· Progressivity is also an important objective, although the distributional effects of taxes and spending cuts should be considered together. The Governor’s proposal to raise the state sales tax by 1 percentage point and to reintroduce personal income tax brackets of 10% and 11% are reasonable short-term measures in light of these objectives: they avoid narrow tax increases, spread the burden fairly, and eschew tax increases on business activity. Further, they require little fundamental change in the state’s tax structure, and so can be implemented quickly.

For the longer term, many structural tax issues need to be considered and the Governor’s call for reform is helpful:

* These reforms include broadening the sales tax base to include services and internet sales and, yes, perhaps even reform of the commercial and residential property tax distortions that have accumulated since the passage of Proposition 13. The objective in undertaking these reforms should be not to increase taxes, but rather to permit less distortionary taxation through base broadening and tax rate reduction.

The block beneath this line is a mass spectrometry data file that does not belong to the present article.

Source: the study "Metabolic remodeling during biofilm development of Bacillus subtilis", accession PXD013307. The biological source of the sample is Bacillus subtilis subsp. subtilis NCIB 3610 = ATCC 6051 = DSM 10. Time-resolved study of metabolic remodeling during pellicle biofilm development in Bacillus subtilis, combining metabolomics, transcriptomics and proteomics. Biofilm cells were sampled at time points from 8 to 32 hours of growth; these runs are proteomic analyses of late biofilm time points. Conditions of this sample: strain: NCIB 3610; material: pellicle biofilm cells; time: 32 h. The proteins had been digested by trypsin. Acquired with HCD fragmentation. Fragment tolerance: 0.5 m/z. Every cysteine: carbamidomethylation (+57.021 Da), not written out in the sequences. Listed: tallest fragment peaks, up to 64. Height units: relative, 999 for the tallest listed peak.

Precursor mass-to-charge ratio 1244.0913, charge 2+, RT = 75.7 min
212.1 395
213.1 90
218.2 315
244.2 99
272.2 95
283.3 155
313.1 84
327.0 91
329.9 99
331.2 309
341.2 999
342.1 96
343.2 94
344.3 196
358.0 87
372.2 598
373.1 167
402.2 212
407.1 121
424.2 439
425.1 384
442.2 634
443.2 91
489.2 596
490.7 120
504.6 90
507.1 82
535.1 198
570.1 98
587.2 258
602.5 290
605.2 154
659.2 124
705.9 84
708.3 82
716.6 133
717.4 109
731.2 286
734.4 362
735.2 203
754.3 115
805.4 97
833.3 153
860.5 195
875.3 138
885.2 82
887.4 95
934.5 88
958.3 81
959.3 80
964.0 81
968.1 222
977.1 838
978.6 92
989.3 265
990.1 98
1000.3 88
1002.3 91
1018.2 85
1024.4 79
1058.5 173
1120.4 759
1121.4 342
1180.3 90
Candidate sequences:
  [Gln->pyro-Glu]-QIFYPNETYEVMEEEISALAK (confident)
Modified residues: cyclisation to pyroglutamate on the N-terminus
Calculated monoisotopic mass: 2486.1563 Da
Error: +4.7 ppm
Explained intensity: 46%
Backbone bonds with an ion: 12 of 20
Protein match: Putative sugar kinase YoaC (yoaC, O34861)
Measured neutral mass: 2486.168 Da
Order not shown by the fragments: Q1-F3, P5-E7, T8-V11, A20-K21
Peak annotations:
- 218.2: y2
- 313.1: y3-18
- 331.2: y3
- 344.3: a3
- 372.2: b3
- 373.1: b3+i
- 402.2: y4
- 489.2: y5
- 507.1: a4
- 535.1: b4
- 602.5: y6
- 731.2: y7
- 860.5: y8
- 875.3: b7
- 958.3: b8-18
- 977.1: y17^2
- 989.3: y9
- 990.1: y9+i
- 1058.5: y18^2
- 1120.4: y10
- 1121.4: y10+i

* On the spending side, thought should be given to whether or not it is wise to earmark revenue increases for specific categories of spending. No matter how worthy the spending may be, mandates and earmarks reduce the state’s budget flexibility and contribute to the harshness of fiscal adjustment. 

* Finally, the budget process itself needs reform, given its contribution to delay in dealing with our current problems, delays that have made the measures that we must take this year much more painful.